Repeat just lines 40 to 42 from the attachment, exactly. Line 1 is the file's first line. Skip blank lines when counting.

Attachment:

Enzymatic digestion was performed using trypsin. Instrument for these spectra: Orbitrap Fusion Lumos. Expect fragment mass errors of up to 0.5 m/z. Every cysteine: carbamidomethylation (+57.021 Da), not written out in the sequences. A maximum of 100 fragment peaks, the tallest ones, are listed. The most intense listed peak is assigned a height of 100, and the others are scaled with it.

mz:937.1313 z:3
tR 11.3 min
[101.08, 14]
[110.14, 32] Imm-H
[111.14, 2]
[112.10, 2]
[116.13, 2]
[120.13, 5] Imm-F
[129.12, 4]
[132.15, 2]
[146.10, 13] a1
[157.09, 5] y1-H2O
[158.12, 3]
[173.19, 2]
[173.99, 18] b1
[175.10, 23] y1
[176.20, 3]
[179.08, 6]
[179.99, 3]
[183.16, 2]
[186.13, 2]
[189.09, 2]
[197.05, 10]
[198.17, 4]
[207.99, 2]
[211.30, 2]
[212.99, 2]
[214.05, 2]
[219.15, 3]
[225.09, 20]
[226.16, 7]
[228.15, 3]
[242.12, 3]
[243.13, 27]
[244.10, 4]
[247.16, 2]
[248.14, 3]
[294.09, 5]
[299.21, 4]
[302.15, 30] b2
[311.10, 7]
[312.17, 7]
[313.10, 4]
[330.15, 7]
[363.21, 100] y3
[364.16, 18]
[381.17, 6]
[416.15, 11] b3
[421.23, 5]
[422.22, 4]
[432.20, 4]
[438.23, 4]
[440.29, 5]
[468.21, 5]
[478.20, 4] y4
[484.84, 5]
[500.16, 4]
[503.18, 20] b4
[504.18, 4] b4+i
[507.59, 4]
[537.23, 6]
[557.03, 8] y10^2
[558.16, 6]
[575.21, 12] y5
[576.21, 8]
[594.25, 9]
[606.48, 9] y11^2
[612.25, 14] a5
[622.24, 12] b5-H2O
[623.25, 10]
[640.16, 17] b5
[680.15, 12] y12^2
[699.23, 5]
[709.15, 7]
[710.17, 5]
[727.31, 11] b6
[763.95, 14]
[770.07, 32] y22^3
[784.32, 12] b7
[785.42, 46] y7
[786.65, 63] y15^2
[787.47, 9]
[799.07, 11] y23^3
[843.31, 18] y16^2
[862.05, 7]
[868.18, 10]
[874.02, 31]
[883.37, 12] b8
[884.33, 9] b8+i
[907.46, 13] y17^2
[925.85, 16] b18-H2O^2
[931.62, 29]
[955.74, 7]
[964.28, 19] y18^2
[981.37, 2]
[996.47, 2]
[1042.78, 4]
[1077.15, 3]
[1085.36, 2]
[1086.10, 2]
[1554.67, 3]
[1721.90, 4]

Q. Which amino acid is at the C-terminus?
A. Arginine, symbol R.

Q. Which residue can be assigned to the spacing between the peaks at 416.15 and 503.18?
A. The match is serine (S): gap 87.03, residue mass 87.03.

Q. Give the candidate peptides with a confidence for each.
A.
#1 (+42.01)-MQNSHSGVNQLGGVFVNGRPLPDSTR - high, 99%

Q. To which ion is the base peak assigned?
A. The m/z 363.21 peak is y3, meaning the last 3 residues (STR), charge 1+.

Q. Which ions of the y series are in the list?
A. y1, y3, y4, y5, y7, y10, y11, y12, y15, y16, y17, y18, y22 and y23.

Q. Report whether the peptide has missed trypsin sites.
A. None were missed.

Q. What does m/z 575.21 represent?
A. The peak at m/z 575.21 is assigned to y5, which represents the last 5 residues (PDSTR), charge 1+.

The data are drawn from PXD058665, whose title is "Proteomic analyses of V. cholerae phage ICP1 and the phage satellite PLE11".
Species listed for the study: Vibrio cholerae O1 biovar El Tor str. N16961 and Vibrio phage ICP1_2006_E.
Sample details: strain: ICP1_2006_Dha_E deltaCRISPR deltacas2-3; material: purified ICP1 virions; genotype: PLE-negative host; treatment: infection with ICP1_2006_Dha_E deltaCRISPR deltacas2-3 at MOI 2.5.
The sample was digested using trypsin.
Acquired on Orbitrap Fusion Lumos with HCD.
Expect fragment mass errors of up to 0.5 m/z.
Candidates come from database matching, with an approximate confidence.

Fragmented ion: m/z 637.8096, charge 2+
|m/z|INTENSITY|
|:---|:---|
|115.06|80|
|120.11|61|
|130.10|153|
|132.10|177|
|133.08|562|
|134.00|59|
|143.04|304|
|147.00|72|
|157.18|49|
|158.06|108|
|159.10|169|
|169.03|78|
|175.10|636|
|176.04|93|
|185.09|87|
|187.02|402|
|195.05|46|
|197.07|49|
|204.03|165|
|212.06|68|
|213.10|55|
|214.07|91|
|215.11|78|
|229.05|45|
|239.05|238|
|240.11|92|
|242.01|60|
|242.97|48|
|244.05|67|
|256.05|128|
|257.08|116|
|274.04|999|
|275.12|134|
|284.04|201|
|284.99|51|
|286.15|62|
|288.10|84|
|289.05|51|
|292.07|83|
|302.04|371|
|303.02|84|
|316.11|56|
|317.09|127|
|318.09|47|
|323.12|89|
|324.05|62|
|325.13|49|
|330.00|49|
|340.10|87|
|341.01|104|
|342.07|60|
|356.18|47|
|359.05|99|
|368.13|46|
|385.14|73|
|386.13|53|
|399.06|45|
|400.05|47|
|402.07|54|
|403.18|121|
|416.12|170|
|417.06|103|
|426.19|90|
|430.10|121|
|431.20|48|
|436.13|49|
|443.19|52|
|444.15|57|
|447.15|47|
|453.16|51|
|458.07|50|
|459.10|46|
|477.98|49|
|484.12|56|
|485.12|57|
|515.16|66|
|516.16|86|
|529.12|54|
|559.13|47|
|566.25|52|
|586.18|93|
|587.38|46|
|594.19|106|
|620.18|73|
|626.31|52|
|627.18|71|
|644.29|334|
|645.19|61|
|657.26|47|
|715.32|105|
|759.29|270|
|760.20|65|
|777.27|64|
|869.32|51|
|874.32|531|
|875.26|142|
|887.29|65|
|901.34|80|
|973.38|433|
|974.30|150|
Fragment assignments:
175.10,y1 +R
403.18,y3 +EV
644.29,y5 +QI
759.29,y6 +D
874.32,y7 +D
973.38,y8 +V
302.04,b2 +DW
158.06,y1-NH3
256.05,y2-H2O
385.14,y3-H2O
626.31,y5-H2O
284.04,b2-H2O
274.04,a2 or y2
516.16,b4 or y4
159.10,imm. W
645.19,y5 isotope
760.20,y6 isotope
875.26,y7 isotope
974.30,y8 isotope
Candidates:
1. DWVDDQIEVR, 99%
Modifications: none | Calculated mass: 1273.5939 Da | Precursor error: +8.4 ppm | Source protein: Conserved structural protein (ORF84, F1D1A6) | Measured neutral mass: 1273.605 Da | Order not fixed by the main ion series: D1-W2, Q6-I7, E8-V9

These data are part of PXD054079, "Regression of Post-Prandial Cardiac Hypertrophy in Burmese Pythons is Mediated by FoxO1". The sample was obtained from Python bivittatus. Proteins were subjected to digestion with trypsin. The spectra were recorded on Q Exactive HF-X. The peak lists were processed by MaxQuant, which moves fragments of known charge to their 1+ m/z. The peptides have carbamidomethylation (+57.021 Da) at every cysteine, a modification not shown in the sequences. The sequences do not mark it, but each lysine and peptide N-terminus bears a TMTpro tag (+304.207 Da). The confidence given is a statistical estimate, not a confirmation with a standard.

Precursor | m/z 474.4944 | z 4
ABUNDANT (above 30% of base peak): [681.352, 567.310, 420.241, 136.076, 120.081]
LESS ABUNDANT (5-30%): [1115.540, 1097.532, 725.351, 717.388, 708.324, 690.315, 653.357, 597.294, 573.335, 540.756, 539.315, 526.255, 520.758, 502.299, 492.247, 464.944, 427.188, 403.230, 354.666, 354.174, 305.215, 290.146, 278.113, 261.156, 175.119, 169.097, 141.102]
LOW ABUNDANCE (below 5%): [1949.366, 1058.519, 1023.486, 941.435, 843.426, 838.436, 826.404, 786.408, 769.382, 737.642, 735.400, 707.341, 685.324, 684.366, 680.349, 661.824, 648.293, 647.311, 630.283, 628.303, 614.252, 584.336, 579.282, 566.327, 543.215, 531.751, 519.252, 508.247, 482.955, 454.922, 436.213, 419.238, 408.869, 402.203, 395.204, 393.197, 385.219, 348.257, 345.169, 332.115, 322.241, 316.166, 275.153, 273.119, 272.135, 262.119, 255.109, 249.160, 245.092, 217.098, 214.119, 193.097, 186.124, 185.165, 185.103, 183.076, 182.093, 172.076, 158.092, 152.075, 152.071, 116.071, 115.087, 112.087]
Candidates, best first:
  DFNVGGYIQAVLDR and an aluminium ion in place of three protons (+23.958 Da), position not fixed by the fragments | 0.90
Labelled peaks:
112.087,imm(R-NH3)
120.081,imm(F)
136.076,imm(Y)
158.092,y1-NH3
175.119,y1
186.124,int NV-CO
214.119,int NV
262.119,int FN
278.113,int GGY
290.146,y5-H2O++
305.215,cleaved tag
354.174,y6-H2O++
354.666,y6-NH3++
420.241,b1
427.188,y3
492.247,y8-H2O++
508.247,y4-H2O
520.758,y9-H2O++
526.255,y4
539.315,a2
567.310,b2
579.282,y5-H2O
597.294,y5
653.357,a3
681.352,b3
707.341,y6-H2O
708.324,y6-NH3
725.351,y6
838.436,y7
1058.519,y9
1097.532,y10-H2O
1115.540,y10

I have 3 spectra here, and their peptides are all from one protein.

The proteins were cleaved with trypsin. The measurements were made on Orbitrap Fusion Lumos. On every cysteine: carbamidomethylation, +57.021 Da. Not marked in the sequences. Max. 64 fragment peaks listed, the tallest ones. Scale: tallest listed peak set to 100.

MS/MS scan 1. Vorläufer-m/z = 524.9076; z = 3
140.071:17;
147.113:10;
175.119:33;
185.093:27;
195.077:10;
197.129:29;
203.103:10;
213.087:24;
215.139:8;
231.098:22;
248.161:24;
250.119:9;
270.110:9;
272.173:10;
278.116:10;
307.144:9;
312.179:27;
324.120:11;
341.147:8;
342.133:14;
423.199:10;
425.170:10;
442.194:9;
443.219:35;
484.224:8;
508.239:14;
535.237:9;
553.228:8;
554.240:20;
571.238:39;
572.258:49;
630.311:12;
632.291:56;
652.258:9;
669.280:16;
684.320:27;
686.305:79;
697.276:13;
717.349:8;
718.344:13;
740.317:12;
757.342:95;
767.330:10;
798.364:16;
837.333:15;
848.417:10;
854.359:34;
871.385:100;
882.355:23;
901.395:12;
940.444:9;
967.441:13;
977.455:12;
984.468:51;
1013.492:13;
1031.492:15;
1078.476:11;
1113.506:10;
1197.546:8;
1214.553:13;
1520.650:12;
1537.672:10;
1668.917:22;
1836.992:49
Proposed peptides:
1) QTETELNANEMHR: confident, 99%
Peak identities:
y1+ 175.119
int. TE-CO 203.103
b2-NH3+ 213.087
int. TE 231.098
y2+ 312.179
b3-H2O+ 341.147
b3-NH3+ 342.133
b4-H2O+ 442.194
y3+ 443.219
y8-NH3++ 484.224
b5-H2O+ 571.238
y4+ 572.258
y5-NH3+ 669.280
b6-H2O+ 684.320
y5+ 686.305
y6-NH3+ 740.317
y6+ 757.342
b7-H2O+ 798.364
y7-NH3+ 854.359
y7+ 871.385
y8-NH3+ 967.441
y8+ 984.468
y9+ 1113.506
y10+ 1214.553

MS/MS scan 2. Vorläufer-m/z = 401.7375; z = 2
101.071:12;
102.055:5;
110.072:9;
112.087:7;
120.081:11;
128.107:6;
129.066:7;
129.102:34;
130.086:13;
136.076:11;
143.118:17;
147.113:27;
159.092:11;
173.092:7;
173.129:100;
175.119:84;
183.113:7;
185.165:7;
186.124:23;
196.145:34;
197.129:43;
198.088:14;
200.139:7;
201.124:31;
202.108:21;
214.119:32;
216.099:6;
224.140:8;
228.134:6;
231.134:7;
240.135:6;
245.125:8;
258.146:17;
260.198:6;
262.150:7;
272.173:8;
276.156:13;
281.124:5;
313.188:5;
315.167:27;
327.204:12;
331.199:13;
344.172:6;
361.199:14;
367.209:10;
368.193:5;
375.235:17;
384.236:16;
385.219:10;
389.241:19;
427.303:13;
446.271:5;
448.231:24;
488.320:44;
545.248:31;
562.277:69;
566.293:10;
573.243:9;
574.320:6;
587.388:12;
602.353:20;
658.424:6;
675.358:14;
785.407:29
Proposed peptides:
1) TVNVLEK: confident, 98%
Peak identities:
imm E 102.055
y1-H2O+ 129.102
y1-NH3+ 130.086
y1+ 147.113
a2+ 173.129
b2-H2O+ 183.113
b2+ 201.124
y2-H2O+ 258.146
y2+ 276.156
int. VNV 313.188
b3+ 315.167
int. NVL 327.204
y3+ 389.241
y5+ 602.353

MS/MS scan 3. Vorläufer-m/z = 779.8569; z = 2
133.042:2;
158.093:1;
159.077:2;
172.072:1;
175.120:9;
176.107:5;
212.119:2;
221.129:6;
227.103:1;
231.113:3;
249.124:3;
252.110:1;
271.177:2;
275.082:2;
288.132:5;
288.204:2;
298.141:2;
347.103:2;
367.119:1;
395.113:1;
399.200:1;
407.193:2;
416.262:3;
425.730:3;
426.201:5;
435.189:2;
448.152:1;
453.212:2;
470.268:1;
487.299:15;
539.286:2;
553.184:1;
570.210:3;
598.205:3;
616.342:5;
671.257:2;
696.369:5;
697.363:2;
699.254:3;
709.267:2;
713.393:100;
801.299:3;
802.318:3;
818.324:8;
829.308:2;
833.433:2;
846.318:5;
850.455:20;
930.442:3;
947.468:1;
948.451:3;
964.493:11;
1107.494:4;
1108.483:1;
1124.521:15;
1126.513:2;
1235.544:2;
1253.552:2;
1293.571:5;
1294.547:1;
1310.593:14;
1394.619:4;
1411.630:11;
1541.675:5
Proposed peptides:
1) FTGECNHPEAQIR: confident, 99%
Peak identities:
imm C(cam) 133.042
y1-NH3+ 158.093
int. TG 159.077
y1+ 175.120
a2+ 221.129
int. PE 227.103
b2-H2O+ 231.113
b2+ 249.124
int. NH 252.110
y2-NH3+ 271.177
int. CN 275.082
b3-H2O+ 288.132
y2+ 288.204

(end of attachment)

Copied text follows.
[299.21, 4]
[302.15, 30] b2
[311.10, 7]